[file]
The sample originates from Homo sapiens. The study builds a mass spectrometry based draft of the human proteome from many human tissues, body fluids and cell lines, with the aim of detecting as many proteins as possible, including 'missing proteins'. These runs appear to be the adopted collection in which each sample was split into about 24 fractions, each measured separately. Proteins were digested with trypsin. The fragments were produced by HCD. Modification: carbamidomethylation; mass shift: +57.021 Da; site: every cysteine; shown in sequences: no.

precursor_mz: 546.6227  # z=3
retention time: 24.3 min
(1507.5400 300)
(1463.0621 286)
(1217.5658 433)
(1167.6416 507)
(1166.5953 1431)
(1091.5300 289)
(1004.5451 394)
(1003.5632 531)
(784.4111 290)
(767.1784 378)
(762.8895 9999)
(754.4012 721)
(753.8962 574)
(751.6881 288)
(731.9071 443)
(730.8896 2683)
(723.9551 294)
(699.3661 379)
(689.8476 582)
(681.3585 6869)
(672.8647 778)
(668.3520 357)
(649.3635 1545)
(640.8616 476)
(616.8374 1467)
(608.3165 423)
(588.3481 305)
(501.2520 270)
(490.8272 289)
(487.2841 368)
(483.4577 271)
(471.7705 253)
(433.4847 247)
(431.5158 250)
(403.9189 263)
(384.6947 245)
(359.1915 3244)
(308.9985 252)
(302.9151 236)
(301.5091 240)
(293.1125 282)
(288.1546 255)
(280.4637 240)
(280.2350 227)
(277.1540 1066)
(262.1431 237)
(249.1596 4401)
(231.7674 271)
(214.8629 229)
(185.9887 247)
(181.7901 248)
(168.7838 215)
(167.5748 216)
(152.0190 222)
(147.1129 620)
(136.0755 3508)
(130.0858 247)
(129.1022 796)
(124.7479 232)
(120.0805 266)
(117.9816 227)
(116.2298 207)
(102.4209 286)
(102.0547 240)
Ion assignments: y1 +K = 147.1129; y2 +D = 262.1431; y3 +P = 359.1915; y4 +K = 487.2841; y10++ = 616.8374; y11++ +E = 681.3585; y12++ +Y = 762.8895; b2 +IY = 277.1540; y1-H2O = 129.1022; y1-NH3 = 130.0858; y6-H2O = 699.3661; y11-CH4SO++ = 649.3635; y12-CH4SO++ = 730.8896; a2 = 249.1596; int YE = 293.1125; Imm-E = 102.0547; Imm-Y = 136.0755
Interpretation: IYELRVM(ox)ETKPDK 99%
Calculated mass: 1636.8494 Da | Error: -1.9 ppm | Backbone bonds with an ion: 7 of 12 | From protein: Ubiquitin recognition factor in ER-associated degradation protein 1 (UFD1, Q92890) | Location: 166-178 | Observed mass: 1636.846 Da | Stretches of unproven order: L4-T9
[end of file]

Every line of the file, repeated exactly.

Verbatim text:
The sample originates from Homo sapiens. The study builds a mass spectrometry based draft of the human proteome from many human tissues, body fluids and cell lines, with the aim of detecting as many proteins as possible, including 'missing proteins'. These runs appear to be the adopted collection in which each sample was split into about 24 fractions, each measured separately. Proteins were digested with trypsin. The fragments were produced by HCD. Modification: carbamidomethylation; mass shift: +57.021 Da; site: every cysteine; shown in sequences: no.

precursor_mz: 546.6227  # z=3
retention time: 24.3 min
(1507.5400 300)
(1463.0621 286)
(1217.5658 433)
(1167.6416 507)
(1166.5953 1431)
(1091.5300 289)
(1004.5451 394)
(1003.5632 531)
(784.4111 290)
(767.1784 378)
(762.8895 9999)
(754.4012 721)
(753.8962 574)
(751.6881 288)
(731.9071 443)
(730.8896 2683)
(723.9551 294)
(699.3661 379)
(689.8476 582)
(681.3585 6869)
(672.8647 778)
(668.3520 357)
(649.3635 1545)
(640.8616 476)
(616.8374 1467)
(608.3165 423)
(588.3481 305)
(501.2520 270)
(490.8272 289)
(487.2841 368)
(483.4577 271)
(471.7705 253)
(433.4847 247)
(431.5158 250)
(403.9189 263)
(384.6947 245)
(359.1915 3244)
(308.9985 252)
(302.9151 236)
(301.5091 240)
(293.1125 282)
(288.1546 255)
(280.4637 240)
(280.2350 227)
(277.1540 1066)
(262.1431 237)
(249.1596 4401)
(231.7674 271)
(214.8629 229)
(185.9887 247)
(181.7901 248)
(168.7838 215)
(167.5748 216)
(152.0190 222)
(147.1129 620)
(136.0755 3508)
(130.0858 247)
(129.1022 796)
(124.7479 232)
(120.0805 266)
(117.9816 227)
(116.2298 207)
(102.4209 286)
(102.0547 240)
Ion assignments: y1 +K = 147.1129; y2 +D = 262.1431; y3 +P = 359.1915; y4 +K = 487.2841; y10++ = 616.8374; y11++ +E = 681.3585; y12++ +Y = 762.8895; b2 +IY = 277.1540; y1-H2O = 129.1022; y1-NH3 = 130.0858; y6-H2O = 699.3661; y11-CH4SO++ = 649.3635; y12-CH4SO++ = 730.8896; a2 = 249.1596; int YE = 293.1125; Imm-E = 102.0547; Imm-Y = 136.0755
Interpretation: IYELRVM(ox)ETKPDK 99%
Calculated mass: 1636.8494 Da | Error: -1.9 ppm | Backbone bonds with an ion: 7 of 12 | From protein: Ubiquitin recognition factor in ER-associated degradation protein 1 (UFD1, Q92890) | Location: 166-178 | Observed mass: 1636.846 Da | Stretches of unproven order: L4-T9